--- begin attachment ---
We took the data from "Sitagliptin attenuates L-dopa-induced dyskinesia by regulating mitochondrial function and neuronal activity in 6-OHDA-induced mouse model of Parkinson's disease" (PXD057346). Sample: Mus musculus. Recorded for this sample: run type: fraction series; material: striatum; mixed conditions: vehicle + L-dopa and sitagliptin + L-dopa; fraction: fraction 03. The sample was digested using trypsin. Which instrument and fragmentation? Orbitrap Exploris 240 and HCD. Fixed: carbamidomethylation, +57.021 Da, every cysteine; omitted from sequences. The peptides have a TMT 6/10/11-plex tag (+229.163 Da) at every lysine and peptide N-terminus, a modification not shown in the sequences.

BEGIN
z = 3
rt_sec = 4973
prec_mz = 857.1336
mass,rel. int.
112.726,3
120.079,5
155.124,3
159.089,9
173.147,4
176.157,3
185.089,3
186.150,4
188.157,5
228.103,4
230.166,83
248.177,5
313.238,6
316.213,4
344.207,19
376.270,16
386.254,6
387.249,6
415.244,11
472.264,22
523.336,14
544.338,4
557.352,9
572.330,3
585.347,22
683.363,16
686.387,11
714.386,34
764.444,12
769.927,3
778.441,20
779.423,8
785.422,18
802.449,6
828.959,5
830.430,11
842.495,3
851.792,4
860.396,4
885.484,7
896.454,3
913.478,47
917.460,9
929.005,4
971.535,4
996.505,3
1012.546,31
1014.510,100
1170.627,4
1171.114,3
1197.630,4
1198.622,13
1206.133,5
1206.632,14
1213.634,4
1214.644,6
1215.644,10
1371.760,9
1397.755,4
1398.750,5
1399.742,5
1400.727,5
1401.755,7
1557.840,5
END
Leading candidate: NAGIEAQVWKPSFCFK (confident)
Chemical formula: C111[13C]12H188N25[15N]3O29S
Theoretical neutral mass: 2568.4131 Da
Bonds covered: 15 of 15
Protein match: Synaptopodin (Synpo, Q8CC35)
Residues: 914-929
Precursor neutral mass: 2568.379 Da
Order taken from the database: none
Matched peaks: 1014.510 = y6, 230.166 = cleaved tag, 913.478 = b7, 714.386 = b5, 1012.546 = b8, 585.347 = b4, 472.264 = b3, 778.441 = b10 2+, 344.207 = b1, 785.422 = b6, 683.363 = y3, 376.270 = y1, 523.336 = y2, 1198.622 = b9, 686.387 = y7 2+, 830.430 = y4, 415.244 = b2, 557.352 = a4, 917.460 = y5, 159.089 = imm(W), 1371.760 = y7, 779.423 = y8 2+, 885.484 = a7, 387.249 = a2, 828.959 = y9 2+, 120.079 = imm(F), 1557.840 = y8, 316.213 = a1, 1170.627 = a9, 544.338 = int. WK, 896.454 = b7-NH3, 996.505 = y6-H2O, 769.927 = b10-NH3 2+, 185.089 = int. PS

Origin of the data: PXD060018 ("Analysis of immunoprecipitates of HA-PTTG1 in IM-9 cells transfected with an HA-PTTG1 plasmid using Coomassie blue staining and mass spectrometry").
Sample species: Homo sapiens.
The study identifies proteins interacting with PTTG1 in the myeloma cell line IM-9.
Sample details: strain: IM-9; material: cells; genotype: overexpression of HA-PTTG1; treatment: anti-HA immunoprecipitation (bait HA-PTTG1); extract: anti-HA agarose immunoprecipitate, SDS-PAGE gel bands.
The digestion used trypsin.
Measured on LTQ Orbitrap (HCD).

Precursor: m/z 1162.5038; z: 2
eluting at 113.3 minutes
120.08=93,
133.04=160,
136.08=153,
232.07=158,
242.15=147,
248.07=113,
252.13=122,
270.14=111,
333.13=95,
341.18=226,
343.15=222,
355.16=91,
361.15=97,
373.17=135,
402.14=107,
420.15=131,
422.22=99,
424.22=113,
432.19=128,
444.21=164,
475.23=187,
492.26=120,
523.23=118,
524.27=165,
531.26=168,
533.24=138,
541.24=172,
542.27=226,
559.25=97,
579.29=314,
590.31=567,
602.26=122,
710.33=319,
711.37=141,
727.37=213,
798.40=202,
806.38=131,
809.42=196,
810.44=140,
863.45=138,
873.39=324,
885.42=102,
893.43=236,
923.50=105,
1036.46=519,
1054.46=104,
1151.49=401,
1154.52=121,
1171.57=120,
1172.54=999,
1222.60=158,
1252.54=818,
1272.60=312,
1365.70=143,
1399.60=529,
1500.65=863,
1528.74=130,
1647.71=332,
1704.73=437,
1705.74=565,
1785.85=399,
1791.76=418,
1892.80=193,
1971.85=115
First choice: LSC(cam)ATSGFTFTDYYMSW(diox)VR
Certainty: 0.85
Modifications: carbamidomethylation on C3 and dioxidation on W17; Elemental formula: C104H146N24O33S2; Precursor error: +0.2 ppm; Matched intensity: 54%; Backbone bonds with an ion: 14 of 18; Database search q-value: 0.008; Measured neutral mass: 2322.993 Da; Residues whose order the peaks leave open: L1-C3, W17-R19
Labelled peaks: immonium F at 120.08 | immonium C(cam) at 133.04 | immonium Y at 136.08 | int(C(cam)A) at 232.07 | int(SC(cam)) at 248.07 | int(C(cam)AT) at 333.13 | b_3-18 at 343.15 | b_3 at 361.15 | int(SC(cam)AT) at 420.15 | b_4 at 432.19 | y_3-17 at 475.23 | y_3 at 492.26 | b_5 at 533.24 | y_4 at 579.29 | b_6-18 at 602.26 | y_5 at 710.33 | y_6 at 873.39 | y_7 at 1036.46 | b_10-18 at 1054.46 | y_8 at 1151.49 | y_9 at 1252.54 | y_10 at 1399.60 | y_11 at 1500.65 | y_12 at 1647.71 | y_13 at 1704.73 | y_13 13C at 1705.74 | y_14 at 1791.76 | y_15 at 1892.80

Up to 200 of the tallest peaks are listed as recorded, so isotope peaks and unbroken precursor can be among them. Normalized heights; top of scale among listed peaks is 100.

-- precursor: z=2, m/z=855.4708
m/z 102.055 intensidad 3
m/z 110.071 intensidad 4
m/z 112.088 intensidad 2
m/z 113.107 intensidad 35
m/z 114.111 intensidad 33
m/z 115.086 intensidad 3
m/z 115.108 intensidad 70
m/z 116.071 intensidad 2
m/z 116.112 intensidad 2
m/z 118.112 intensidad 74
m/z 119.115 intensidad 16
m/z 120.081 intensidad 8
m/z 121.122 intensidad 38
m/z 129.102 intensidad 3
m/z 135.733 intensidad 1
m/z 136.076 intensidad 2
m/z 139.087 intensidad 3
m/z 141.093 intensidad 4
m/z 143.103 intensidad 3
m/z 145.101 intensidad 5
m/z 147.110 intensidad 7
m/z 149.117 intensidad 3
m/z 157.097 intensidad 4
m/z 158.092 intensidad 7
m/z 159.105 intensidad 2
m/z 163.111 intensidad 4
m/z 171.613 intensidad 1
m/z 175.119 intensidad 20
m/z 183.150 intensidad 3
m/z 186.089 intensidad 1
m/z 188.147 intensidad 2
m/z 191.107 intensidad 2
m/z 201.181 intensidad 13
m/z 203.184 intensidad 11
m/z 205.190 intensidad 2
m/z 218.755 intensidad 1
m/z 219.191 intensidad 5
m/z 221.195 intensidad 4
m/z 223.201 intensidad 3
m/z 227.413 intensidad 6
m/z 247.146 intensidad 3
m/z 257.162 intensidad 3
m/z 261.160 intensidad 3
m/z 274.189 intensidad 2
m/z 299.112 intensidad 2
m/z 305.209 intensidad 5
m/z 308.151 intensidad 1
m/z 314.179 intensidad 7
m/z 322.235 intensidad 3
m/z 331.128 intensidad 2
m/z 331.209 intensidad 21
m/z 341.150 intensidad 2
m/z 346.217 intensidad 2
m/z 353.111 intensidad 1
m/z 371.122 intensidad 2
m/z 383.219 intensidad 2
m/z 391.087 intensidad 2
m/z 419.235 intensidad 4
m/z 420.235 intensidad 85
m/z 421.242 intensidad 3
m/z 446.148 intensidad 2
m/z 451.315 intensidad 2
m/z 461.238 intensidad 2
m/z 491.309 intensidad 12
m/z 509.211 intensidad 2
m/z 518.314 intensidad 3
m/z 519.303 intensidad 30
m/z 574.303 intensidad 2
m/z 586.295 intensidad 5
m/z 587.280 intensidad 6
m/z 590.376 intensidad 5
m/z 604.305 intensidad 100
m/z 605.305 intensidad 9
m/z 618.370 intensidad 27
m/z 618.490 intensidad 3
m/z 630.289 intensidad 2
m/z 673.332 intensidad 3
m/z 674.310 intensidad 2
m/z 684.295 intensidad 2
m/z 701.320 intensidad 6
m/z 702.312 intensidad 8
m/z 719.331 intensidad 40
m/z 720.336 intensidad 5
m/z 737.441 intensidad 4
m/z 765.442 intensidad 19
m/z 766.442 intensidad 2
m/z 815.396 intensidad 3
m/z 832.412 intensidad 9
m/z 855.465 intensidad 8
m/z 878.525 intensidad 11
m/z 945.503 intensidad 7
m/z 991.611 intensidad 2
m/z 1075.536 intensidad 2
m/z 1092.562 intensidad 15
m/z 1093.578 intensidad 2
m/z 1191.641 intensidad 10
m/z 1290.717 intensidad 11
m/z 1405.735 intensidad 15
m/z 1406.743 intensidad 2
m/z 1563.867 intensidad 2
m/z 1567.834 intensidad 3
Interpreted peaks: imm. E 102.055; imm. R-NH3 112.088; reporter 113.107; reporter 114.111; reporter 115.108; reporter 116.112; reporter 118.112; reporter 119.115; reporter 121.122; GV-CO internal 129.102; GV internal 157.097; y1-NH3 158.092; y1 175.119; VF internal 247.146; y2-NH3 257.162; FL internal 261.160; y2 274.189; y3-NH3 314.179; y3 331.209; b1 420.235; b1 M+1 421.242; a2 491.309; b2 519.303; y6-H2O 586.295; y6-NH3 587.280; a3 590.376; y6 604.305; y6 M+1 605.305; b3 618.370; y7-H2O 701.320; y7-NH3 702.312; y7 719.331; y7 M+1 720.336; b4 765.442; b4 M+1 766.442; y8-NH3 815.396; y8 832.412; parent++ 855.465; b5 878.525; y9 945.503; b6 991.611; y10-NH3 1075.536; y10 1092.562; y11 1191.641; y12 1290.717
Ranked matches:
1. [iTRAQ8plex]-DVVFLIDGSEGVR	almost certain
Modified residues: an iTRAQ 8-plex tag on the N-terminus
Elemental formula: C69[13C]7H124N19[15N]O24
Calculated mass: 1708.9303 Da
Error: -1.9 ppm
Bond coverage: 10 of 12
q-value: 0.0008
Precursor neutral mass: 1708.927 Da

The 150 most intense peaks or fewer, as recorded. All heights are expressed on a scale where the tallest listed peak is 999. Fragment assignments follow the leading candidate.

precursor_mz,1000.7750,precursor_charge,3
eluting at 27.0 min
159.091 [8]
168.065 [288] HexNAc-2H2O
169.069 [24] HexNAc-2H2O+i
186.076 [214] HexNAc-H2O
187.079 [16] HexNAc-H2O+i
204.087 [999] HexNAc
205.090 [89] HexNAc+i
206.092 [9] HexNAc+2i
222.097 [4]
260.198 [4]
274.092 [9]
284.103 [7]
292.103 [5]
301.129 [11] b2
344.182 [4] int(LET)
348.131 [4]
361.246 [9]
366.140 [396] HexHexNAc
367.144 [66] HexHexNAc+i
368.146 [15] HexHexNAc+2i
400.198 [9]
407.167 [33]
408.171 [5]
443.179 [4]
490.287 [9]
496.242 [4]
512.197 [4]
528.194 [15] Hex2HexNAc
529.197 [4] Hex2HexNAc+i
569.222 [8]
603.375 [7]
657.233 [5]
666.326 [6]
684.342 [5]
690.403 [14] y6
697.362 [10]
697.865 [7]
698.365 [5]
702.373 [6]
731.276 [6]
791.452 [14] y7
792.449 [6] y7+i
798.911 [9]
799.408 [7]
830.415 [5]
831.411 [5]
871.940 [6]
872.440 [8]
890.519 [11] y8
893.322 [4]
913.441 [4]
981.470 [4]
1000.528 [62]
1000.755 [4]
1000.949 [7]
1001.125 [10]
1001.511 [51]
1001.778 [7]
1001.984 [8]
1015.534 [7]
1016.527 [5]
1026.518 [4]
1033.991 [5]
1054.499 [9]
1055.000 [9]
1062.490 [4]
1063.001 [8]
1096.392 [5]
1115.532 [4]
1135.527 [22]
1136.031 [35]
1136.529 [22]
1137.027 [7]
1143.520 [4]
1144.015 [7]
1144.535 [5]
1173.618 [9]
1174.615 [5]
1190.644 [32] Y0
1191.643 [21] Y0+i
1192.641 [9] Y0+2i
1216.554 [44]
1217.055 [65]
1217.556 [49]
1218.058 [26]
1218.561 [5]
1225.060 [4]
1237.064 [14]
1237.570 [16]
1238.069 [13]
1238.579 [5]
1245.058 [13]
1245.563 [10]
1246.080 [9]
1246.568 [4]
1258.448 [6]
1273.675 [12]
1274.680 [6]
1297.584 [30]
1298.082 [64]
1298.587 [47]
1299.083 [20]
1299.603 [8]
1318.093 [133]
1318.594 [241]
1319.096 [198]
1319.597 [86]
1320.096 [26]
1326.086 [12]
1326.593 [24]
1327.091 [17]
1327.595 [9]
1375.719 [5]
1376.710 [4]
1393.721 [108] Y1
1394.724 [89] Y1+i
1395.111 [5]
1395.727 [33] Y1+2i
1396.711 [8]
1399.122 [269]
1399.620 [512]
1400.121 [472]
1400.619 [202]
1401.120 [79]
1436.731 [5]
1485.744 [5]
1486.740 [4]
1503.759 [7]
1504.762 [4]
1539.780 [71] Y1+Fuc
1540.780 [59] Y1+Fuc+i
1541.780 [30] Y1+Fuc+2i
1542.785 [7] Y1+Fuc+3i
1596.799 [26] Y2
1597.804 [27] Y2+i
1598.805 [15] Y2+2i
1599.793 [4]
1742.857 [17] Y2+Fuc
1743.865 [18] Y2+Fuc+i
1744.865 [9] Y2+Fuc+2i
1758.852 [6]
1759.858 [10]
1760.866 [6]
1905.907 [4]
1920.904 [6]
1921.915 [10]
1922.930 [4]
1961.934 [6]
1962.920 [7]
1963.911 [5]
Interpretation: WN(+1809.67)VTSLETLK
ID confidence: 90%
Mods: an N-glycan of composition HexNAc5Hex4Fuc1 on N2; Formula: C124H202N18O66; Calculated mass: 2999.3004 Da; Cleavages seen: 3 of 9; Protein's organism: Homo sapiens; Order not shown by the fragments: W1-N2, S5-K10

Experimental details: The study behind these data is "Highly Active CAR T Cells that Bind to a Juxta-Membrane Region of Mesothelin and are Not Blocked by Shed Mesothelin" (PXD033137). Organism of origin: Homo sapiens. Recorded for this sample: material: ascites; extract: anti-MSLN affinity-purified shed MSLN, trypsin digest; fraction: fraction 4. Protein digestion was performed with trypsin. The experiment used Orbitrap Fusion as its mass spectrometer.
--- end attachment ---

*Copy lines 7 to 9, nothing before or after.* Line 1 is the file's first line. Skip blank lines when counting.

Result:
112.726,3
120.079,5
155.124,3